In the wake of Brett Kavanaugh’s confirmation, many Tam students are feeling disillusioned with the current state of our political system. A trial held in the Supreme court should not be subject to senseless interruptions, unprofessional displays of emotion, and incendiary behavior. Beyond this embarrassing production, though, we are deeply concerned by the lack of respect and attention that was granted to a woman who, despite having every reason to remain silent, came forward in order to voice her experience with sexual assault.
While Tam has made attempts at addressing the issue of sexual harassment in the past, we feel that in light of our current political climate we need to take more drastic measures. Kavanaugh’s confirmation answered the question of how our government views sexual assault, but we don’t have to act accordingly. We, as a student body, have the power to show individuals who have been assaulted that we do care, that we respect their story, and that we will take action. What message do we want to send to girls at Tam who are potentially dealing with the same situation as Christine Ford? Would we rather censor a potentially uncomfortable conversation than make sure girls are properly equipped to deal with sexual assault?
Two years ago, the Tam News published a feature titled “It Happens Here” regarding sexual assault and rape culture at Tam. According to a survey conducted for the issue, more than half of our student population during the time it was published couldn’t even define sexual assault. One can assume that even fewer can identify the exact point where the line of consent is crossed.
The environment Ford was faced with after she gave her testimony is the exact opposite of the environment we want to create a Tam. We need to emphasize respect and attentiveness, and ensure that each person feels that they will be heard. Victims’ lives should not be upended so that we can avoid acknowledging the ugly truth.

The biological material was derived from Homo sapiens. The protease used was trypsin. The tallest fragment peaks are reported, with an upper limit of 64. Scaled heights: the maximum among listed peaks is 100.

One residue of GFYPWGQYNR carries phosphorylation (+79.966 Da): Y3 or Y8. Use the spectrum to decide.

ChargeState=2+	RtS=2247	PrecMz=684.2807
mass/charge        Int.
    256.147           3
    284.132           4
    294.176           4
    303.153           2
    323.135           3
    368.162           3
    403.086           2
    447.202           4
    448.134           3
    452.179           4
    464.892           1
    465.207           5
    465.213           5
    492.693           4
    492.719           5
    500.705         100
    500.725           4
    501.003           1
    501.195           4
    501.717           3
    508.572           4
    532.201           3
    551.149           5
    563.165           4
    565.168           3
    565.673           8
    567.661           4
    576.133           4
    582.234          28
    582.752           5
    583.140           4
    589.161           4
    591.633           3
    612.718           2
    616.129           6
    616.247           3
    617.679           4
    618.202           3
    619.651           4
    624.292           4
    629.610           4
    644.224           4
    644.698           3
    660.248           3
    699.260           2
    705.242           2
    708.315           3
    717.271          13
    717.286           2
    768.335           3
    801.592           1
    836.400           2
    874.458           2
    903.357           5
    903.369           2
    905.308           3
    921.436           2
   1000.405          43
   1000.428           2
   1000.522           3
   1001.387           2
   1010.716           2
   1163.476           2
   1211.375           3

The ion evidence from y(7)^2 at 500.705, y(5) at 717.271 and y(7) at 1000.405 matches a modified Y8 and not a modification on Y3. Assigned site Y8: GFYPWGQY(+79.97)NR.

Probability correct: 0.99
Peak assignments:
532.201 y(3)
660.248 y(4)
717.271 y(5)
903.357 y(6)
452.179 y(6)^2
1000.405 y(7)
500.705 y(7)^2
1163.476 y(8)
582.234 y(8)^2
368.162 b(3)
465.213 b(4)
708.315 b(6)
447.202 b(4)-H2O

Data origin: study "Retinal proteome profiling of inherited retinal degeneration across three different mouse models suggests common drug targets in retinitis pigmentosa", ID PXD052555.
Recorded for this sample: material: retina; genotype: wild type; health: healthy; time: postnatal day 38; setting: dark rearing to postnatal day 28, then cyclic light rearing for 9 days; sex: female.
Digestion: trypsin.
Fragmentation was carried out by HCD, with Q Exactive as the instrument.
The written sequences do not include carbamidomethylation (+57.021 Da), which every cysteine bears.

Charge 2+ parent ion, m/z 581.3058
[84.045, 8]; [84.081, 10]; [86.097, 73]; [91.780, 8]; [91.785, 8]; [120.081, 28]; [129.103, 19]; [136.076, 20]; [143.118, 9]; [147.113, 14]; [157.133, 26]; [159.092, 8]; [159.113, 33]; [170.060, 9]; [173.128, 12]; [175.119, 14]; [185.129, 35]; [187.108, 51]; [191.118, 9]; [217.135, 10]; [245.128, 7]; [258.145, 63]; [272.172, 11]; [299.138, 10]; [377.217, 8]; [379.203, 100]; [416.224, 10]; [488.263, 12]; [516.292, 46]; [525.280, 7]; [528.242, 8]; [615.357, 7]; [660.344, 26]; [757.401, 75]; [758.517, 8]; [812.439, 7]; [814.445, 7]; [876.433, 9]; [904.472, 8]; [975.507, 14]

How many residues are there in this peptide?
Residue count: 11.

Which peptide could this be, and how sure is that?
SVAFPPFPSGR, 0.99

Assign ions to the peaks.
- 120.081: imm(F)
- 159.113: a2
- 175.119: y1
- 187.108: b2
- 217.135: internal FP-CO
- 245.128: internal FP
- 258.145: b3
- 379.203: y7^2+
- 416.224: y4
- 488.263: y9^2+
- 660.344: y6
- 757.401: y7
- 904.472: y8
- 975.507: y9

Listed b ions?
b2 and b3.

“It Happens Here” featured three anonymous Tam students’ experiences with rape or sexual assault, and was an eye-opener for many who didn’t realize that students in their school were dealing the same situations the media was displaying through the #MeToo movement. Yet many girls in the Tam community still do not feel comfortable sharing their stories with anyone. Ultimately, we want to create a safe environment for these students. No one should be afraid, or be forced to face further consequences after they come forward. Talking to someone should be the first step in recovery rather than subjection to further degradation.
What we are asking for is a fundamental change in the culture of our school. The task may seem daunting, but we think it is entirely possible. On October 7, Senior Maren Curtis sent a letter to administration stressing the importance of a new sexual assault education curriculum. Curtis has since been working with administration to create the program, which is currently set to be implemented in March or April of this school year. Mainly targeting juniors and seniors—as they are closest to entering the “real” world—the proposed program will include a showing of a video compilation of Tam students’ personal experiences with sexual assault, as well as visits from guest speakers and victims of sexual assault who will recount their own stories to students. The purpose of this isn’t only to shock, but to force individuals of all genders to take a long hard look at their actions.
This issue features the voice of a student coping with her own experience with sexual assault. If we truly want to make all the changes we have endlessly discussed, the first step can begin right now, with you. Read her story without judgement. Take it for what it is: a genuine, raw experience. Not a political agenda. Not an attention scheme. Not a method of shaming men. And the next time someone needs to share a similar story, maybe you will be the one to create a safer, more productive and supportive environment.